“For a publisher like Princeton,” noted Peter Dougherty, Director of Princeton University Press, “Having our titles cross-searchable with JSTOR’s well-established journal collections will provide us with another valuable means of making our books available in research and other libraries around the world.”
Promise for Digital Scholarship
Longer term, there are exciting possibilities for scholarship as authors embrace technology and the capabilities of the platform. This month as part of the Current Scholarship Program at JSTOR, humanistic scholars are seeing the potential for publishing more compelling and effective work through the integration of text with other media. The Journal of the Society of Architectural Historians, under the catalytic leadership of editors Hilary Ballon and David Brownlee and the stewardship of the University of California Press, has begun publishing papers where images, video, and GIS technologies are integral to the text, enabling readers to engage in new ways and better understand their arguments. The society has also mounted a campaign to encourage submissions of this kind and is working with other societies in the arts to do the same.
“Scholars amass remarkable materials and create valuable resources in the course of their research, much of which cannot be incorporated into the physical or argumentative form of the book,” expressed Doug Armato, Director of The University of Minnesota Press. “This project holds the promise of widely sharing and preserving some of those materials and linking them within a broader context, creating in the process an ebook environment that can take advantage of the kinds of exciting tools and scholarly practices emerging from the digital humanities.”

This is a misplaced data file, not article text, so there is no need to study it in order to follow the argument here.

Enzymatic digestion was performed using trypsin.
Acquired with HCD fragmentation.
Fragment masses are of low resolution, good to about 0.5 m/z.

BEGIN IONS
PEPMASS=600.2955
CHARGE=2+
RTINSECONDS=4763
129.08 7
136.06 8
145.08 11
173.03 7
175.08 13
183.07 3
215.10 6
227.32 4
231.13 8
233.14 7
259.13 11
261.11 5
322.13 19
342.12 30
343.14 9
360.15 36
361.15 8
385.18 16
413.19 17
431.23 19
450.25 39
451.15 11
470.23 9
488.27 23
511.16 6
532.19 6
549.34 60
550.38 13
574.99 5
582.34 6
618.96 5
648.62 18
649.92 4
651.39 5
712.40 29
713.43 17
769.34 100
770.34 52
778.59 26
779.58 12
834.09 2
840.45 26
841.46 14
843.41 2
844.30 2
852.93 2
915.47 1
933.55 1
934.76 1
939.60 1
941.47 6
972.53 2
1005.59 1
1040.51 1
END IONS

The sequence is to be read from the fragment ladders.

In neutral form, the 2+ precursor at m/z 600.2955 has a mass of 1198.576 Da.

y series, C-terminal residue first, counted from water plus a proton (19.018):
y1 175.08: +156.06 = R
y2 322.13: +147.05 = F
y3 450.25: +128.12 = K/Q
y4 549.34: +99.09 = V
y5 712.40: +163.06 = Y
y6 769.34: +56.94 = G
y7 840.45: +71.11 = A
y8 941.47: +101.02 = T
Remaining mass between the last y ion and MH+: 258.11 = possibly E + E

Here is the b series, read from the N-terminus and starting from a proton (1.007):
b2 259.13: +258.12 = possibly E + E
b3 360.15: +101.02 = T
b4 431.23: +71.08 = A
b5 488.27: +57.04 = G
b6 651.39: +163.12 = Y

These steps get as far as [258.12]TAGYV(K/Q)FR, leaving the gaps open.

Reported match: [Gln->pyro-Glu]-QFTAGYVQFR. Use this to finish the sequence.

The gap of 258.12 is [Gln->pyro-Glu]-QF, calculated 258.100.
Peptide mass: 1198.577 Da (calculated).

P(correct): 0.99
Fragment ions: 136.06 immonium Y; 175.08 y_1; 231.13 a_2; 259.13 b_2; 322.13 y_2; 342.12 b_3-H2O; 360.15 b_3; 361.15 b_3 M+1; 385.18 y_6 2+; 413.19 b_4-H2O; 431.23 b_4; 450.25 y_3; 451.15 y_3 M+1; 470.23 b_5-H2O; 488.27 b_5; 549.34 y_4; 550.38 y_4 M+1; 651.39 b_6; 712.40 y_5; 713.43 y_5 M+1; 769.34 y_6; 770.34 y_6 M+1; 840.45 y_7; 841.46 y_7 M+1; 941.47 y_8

This opportunity to utilize a variety of media is particularly appealing to publishers like Yale University Press given their substantial focus in the arts as well as the humanities and social sciences. “Being part of this collaboration will enable us to reach the scholarly community in needed ways and contribute to the building of a valuable environment for libraries and users. But just as exciting may be the opportunity to create a new ecosystem for publishing in the arts through the collaboration of many like-minded organizations, including the potential for overcoming difficult rights and technological issues in the future,” said John Donatich, Director of Yale University Press.
Longevity and stability, particularly with new media, is also an important focus of the initiative. “Authors, users, and librarians need to know these books and related work will be available over the very long term,” said Kevin Guthrie, President of ITHAKA, the organization that is home to JSTOR and to the digital preservation service, Portico. “Preservation is fundamental to our mission and a critical part of what we have worked with the scholarly community to achieve since 1995.” All of the books will be preserved in Portico, which already archives more than 66,000 e-books as well as journals and digitized historical collections.
Given the scope of Books at JSTOR, it will be open to all kinds of publishers, whether non-profit or commercial, so long as they share the vision, collaborative spirit, and values of the group. We anticipate others will join soon. Conversations with California, Harvard, and MIT are ongoing, as are discussions with others. Libraries are also expected to be invited to contribute books from their collections in the future.
Kate Torrey, Director of The University of North Carolina Press summarized: “This is a really exciting collaboration. Following extensive research and planning, we now look forward to a launch that brings together distinguished book and journal content and establishes what we believe will be the gold-standard. It’s been a long time coming but with Books at JSTOR, we can finally see the reality of scholarly books coming of digital age.”